Cash for Good Test Scores?

Cash for Good Test Scores?

Uh oh, she’s passing out the test. Woah, the test looks like it’s 7 pages long! (gulp) this looks hard, so I better get started.

Easy,easy,easy, wow I’m done. When I turn it in, Mrs Lauffer hands me… wow a 20!

I believe that schools should give money for good test scores. I see a good test score as a 98 or above. Some schools are already handing out cash. Virginia Advanced Studies Strategies, funded by the nonprofit National Math and Science Initiative pay bonus money to students and teachers for good AP exam scores. It worked magnificently well. The motivation had much more students take the AP tests.

“At Colonial Forge High School, the number of AP tests jumped 25 percent. Tests at North Stafford High were up 56 percent. At Stafford High, the increase was 105 percent, from 543 to 1,113 tests. Every English, math or science AP test at the three Stafford schools with a passing grade from independent College Board readers meant a $100 check for the student and another for the teacher. I think that $100 is ok in high school, but if this spreads to Middle School, a 100 on a test should get about $20. The students and teachers can get a good amount of money from this too, checks totaling $90,800 went to students and $145,370 to teachers.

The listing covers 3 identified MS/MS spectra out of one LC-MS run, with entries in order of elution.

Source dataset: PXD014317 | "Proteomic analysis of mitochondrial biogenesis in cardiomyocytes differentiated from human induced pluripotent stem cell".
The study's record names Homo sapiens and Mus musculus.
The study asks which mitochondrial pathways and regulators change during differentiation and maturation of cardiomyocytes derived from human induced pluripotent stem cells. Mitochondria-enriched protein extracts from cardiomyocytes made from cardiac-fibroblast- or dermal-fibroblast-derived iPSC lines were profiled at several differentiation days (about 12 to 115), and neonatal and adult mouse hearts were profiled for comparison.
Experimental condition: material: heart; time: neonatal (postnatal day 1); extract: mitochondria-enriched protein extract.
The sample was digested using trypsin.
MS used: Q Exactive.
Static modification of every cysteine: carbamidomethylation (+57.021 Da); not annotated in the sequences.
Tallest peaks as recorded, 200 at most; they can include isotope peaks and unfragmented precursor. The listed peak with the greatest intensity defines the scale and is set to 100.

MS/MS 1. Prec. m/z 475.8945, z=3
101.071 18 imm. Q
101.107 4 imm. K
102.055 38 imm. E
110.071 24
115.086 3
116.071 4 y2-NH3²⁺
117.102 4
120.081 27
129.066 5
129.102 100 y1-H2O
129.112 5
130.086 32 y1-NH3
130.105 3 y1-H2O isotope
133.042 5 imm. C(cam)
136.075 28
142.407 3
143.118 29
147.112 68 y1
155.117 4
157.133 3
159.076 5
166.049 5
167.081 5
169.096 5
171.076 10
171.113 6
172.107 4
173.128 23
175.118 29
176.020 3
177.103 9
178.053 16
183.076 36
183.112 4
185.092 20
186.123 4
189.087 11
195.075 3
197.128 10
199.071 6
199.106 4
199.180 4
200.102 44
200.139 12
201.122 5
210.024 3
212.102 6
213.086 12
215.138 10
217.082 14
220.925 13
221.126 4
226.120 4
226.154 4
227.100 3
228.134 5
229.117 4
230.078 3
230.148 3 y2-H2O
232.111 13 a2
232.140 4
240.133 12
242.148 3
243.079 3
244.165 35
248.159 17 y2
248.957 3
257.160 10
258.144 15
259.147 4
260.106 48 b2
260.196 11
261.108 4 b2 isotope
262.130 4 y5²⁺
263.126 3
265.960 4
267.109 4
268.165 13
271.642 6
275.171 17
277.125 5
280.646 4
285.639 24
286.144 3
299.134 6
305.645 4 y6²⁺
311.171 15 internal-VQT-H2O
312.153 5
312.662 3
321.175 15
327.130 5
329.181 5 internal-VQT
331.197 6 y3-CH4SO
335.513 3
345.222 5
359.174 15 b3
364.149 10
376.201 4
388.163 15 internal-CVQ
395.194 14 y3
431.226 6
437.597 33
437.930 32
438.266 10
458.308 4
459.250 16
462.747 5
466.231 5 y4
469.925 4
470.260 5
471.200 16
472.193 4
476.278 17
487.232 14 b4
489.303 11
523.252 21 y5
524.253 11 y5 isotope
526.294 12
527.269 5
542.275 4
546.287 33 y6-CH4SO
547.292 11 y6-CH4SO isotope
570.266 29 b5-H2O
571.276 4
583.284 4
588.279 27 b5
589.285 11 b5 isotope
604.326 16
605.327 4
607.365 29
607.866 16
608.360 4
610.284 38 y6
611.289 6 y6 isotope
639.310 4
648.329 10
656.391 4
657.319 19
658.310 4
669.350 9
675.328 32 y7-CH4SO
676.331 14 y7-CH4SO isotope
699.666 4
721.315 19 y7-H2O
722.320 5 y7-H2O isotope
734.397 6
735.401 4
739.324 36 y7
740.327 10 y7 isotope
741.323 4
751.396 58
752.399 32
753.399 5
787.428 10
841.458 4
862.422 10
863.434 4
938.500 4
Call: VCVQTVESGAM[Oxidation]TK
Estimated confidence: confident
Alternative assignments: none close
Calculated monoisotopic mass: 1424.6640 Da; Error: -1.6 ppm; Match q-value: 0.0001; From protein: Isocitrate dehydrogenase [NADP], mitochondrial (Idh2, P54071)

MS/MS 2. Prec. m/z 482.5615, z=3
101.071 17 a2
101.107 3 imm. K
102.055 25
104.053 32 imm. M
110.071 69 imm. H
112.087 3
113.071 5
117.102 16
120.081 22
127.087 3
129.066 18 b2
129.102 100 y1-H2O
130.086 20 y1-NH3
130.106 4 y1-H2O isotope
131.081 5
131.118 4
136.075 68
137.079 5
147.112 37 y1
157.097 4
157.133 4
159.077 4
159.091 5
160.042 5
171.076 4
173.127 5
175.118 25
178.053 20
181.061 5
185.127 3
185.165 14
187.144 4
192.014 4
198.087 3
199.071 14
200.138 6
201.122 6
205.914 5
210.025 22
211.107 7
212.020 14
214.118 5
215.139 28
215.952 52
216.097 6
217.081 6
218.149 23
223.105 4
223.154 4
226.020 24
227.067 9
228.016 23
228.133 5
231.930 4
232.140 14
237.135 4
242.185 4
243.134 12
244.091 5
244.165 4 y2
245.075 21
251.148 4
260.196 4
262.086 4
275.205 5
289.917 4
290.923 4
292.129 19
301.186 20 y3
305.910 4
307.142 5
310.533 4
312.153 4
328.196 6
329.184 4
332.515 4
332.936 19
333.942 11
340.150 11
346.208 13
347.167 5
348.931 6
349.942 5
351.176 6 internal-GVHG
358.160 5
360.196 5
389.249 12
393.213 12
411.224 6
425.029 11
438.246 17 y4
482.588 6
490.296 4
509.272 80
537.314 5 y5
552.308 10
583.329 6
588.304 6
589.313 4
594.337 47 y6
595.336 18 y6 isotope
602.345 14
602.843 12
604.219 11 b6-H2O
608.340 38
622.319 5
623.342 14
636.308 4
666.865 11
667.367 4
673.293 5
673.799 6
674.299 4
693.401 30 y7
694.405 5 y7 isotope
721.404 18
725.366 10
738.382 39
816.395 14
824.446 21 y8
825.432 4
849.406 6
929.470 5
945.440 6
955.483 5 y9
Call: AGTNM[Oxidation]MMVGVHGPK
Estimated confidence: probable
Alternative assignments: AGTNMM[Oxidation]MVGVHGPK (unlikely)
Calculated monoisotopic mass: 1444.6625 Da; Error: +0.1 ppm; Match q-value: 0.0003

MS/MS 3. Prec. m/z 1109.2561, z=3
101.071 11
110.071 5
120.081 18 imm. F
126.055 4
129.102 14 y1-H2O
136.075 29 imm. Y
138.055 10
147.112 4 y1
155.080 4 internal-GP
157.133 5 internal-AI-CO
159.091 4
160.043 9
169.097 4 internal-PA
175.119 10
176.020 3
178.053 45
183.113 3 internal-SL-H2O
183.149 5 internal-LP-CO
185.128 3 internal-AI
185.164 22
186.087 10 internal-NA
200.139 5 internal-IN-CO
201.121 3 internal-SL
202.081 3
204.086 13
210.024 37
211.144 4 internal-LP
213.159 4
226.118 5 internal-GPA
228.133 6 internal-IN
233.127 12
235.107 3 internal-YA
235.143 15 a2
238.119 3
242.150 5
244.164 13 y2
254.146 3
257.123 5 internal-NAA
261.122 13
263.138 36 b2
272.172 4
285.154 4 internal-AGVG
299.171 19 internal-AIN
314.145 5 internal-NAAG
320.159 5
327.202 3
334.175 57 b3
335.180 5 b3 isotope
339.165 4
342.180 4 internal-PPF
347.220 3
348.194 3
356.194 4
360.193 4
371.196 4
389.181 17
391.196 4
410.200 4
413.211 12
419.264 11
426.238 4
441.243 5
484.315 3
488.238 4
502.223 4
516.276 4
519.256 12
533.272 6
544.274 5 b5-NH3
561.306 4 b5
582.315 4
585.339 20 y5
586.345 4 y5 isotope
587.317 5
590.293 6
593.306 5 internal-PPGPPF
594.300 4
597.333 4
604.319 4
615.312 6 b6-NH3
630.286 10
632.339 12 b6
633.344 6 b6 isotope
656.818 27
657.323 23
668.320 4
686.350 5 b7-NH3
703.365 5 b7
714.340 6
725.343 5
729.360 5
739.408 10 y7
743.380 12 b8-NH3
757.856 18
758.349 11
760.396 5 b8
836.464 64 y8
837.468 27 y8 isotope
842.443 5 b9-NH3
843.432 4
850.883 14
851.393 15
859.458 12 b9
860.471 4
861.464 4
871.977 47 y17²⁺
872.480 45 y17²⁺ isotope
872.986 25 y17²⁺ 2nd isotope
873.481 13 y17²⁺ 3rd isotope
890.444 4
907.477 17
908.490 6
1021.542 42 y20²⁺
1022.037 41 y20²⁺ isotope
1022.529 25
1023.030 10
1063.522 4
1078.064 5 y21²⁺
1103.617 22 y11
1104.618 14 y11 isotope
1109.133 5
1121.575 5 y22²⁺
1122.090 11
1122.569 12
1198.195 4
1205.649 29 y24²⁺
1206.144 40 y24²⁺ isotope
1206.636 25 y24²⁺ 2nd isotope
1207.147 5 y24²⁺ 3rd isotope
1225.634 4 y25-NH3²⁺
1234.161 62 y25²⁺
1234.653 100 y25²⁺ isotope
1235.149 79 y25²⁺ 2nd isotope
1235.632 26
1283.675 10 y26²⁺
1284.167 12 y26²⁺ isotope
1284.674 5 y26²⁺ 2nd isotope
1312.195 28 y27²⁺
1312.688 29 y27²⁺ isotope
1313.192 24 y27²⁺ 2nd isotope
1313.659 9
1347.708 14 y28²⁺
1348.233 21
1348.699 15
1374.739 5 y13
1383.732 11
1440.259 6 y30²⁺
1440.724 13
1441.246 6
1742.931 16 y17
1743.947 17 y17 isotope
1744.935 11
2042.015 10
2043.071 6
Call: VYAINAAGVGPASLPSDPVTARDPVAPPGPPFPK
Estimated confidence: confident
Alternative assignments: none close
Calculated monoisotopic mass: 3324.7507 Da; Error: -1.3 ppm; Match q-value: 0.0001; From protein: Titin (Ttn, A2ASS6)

Students will also be excited about going to school, instead of “Oh no, I have a test today……” it can be “Yes!! I have a test today!!”. I know that every once and a while, kids feign sickness, they want to skip the day because a test or something else is that day. If teachers start paying students, they will always be at school, in case of a pop quiz.

We should start with a small amount, around $5, and if it works, give them a $2-$5 raise. However, We shouldn’t be getting over $15.

— written by Jim M.

 Works Cited

Kennedy, Mark. “Should Kids Be Paid for Making Good Grades?.” Chattanooga Times & Free Press. 03 Jul. 2011: n.p. SIRS Issues Researcher.

Mathews, Jay. “Maybe It’s Time to Consider Offering Students Money for Good Grades.” Washington Post. 31 Mar. 2014: B.2. SIRS Issues.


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